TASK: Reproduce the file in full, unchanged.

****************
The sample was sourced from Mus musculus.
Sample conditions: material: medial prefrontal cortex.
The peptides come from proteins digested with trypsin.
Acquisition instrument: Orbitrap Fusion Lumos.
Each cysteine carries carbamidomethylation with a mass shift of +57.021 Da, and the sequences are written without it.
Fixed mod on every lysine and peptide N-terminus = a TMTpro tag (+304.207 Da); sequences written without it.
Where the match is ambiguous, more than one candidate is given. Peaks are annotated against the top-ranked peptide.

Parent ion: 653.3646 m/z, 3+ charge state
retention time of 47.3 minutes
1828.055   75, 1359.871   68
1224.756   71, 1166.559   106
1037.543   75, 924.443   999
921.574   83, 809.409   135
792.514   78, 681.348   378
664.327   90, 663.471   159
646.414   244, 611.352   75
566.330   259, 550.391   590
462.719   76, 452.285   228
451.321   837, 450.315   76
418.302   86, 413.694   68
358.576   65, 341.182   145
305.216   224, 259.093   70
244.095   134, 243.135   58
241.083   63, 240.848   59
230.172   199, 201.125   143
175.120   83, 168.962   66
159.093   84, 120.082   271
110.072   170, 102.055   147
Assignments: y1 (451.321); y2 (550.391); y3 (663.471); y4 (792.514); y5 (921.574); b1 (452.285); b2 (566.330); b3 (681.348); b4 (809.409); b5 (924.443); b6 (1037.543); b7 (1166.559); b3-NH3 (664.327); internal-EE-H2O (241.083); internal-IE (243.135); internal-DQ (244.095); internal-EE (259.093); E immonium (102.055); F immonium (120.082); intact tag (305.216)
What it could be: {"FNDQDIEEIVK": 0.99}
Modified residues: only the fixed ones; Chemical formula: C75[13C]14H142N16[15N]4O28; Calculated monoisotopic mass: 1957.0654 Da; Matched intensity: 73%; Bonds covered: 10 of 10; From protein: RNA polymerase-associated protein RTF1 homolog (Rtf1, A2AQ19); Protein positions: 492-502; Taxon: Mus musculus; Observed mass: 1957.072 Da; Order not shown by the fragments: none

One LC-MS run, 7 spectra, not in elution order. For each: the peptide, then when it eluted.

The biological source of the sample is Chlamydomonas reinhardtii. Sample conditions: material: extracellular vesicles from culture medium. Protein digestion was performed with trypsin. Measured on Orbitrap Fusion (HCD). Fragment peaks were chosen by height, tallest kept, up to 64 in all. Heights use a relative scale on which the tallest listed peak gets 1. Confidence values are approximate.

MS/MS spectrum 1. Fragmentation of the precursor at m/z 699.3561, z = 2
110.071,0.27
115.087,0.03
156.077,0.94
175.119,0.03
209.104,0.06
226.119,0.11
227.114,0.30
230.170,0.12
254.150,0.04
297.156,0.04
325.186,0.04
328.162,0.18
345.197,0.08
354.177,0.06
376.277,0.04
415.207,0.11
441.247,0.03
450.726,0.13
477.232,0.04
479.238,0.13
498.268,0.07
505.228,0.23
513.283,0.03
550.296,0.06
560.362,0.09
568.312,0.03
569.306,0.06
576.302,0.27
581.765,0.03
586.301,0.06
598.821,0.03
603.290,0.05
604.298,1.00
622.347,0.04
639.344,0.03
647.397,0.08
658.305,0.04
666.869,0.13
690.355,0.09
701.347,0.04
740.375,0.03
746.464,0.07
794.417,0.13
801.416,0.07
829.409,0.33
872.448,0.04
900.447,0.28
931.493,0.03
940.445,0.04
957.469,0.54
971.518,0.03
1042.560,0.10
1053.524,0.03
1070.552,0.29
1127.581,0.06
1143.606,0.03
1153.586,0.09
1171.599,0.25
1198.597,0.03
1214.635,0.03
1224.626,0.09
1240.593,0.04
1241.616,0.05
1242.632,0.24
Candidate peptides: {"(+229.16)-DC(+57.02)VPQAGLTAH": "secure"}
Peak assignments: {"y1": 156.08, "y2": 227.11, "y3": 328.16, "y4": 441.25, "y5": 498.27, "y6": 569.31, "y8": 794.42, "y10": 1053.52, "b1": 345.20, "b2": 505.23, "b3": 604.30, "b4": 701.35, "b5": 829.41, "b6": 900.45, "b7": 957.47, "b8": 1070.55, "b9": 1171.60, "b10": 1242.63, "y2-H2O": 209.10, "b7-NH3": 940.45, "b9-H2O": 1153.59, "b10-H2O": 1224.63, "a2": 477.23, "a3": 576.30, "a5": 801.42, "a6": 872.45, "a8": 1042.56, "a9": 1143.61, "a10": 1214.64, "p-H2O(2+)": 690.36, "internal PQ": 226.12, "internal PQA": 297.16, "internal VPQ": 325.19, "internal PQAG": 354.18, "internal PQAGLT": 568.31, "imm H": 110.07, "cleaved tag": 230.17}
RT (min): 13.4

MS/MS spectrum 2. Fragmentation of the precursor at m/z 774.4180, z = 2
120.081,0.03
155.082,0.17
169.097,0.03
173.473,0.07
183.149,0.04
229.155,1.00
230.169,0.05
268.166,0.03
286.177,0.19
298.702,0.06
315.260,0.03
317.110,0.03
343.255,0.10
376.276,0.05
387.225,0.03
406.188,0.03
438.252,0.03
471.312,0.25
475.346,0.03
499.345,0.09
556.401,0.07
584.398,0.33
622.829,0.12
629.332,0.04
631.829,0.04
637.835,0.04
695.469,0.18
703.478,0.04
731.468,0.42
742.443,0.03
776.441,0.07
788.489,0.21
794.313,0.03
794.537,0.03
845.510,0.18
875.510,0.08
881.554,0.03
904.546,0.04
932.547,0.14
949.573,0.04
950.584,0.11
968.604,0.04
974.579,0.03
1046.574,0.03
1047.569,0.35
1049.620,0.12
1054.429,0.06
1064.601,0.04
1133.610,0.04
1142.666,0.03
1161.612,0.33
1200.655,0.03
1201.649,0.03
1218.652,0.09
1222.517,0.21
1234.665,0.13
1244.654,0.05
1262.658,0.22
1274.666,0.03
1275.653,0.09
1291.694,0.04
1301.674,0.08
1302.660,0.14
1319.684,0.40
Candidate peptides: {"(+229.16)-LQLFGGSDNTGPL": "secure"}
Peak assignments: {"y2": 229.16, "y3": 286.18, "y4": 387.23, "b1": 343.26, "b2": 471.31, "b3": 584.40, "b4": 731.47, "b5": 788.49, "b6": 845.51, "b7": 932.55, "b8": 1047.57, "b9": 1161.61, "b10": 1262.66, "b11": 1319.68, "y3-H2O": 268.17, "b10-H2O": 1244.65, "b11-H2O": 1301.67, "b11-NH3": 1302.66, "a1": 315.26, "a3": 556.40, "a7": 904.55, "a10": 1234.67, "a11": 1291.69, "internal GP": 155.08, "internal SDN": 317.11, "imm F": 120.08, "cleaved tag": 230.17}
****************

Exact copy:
The sample was sourced from Mus musculus.
Sample conditions: material: medial prefrontal cortex.
The peptides come from proteins digested with trypsin.
Acquisition instrument: Orbitrap Fusion Lumos.
Each cysteine carries carbamidomethylation with a mass shift of +57.021 Da, and the sequences are written without it.
Fixed mod on every lysine and peptide N-terminus = a TMTpro tag (+304.207 Da); sequences written without it.
Where the match is ambiguous, more than one candidate is given. Peaks are annotated against the top-ranked peptide.

Parent ion: 653.3646 m/z, 3+ charge state
retention time of 47.3 minutes
1828.055   75, 1359.871   68
1224.756   71, 1166.559   106
1037.543   75, 924.443   999
921.574   83, 809.409   135
792.514   78, 681.348   378
664.327   90, 663.471   159
646.414   244, 611.352   75
566.330   259, 550.391   590
462.719   76, 452.285   228
451.321   837, 450.315   76
418.302   86, 413.694   68
358.576   65, 341.182   145
305.216   224, 259.093   70
244.095   134, 243.135   58
241.083   63, 240.848   59
230.172   199, 201.125   143
175.120   83, 168.962   66
159.093   84, 120.082   271
110.072   170, 102.055   147
Assignments: y1 (451.321); y2 (550.391); y3 (663.471); y4 (792.514); y5 (921.574); b1 (452.285); b2 (566.330); b3 (681.348); b4 (809.409); b5 (924.443); b6 (1037.543); b7 (1166.559); b3-NH3 (664.327); internal-EE-H2O (241.083); internal-IE (243.135); internal-DQ (244.095); internal-EE (259.093); E immonium (102.055); F immonium (120.082); intact tag (305.216)
What it could be: {"FNDQDIEEIVK": 0.99}
Modified residues: only the fixed ones; Chemical formula: C75[13C]14H142N16[15N]4O28; Calculated monoisotopic mass: 1957.0654 Da; Matched intensity: 73%; Bonds covered: 10 of 10; From protein: RNA polymerase-associated protein RTF1 homolog (Rtf1, A2AQ19); Protein positions: 492-502; Taxon: Mus musculus; Observed mass: 1957.072 Da; Order not shown by the fragments: none

One LC-MS run, 7 spectra, not in elution order. For each: the peptide, then when it eluted.

The biological source of the sample is Chlamydomonas reinhardtii. Sample conditions: material: extracellular vesicles from culture medium. Protein digestion was performed with trypsin. Measured on Orbitrap Fusion (HCD). Fragment peaks were chosen by height, tallest kept, up to 64 in all. Heights use a relative scale on which the tallest listed peak gets 1. Confidence values are approximate.

MS/MS spectrum 1. Fragmentation of the precursor at m/z 699.3561, z = 2
110.071,0.27
115.087,0.03
156.077,0.94
175.119,0.03
209.104,0.06
226.119,0.11
227.114,0.30
230.170,0.12
254.150,0.04
297.156,0.04
325.186,0.04
328.162,0.18
345.197,0.08
354.177,0.06
376.277,0.04
415.207,0.11
441.247,0.03
450.726,0.13
477.232,0.04
479.238,0.13
498.268,0.07
505.228,0.23
513.283,0.03
550.296,0.06
560.362,0.09
568.312,0.03
569.306,0.06
576.302,0.27
581.765,0.03
586.301,0.06
598.821,0.03
603.290,0.05
604.298,1.00
622.347,0.04
639.344,0.03
647.397,0.08
658.305,0.04
666.869,0.13
690.355,0.09
701.347,0.04
740.375,0.03
746.464,0.07
794.417,0.13
801.416,0.07
829.409,0.33
872.448,0.04
900.447,0.28
931.493,0.03
940.445,0.04
957.469,0.54
971.518,0.03
1042.560,0.10
1053.524,0.03
1070.552,0.29
1127.581,0.06
1143.606,0.03
1153.586,0.09
1171.599,0.25
1198.597,0.03
1214.635,0.03
1224.626,0.09
1240.593,0.04
1241.616,0.05
1242.632,0.24
Candidate peptides: {"(+229.16)-DC(+57.02)VPQAGLTAH": "secure"}
Peak assignments: {"y1": 156.08, "y2": 227.11, "y3": 328.16, "y4": 441.25, "y5": 498.27, "y6": 569.31, "y8": 794.42, "y10": 1053.52, "b1": 345.20, "b2": 505.23, "b3": 604.30, "b4": 701.35, "b5": 829.41, "b6": 900.45, "b7": 957.47, "b8": 1070.55, "b9": 1171.60, "b10": 1242.63, "y2-H2O": 209.10, "b7-NH3": 940.45, "b9-H2O": 1153.59, "b10-H2O": 1224.63, "a2": 477.23, "a3": 576.30, "a5": 801.42, "a6": 872.45, "a8": 1042.56, "a9": 1143.61, "a10": 1214.64, "p-H2O(2+)": 690.36, "internal PQ": 226.12, "internal PQA": 297.16, "internal VPQ": 325.19, "internal PQAG": 354.18, "internal PQAGLT": 568.31, "imm H": 110.07, "cleaved tag": 230.17}
RT (min): 13.4

MS/MS spectrum 2. Fragmentation of the precursor at m/z 774.4180, z = 2
120.081,0.03
155.082,0.17
169.097,0.03
173.473,0.07
183.149,0.04
229.155,1.00
230.169,0.05
268.166,0.03
286.177,0.19
298.702,0.06
315.260,0.03
317.110,0.03
343.255,0.10
376.276,0.05
387.225,0.03
406.188,0.03
438.252,0.03
471.312,0.25
475.346,0.03
499.345,0.09
556.401,0.07
584.398,0.33
622.829,0.12
629.332,0.04
631.829,0.04
637.835,0.04
695.469,0.18
703.478,0.04
731.468,0.42
742.443,0.03
776.441,0.07
788.489,0.21
794.313,0.03
794.537,0.03
845.510,0.18
875.510,0.08
881.554,0.03
904.546,0.04
932.547,0.14
949.573,0.04
950.584,0.11
968.604,0.04
974.579,0.03
1046.574,0.03
1047.569,0.35
1049.620,0.12
1054.429,0.06
1064.601,0.04
1133.610,0.04
1142.666,0.03
1161.612,0.33
1200.655,0.03
1201.649,0.03
1218.652,0.09
1222.517,0.21
1234.665,0.13
1244.654,0.05
1262.658,0.22
1274.666,0.03
1275.653,0.09
1291.694,0.04
1301.674,0.08
1302.660,0.14
1319.684,0.40
Candidate peptides: {"(+229.16)-LQLFGGSDNTGPL": "secure"}
Peak assignments: {"y2": 229.16, "y3": 286.18, "y4": 387.23, "b1": 343.26, "b2": 471.31, "b3": 584.40, "b4": 731.47, "b5": 788.49, "b6": 845.51, "b7": 932.55, "b8": 1047.57, "b9": 1161.61, "b10": 1262.66, "b11": 1319.68, "y3-H2O": 268.17, "b10-H2O": 1244.65, "b11-H2O": 1301.67, "b11-NH3": 1302.66, "a1": 315.26, "a3": 556.40, "a7": 904.55, "a10": 1234.67, "a11": 1291.69, "internal GP": 155.08, "internal SDN": 317.11, "imm F": 120.08, "cleaved tag": 230.17}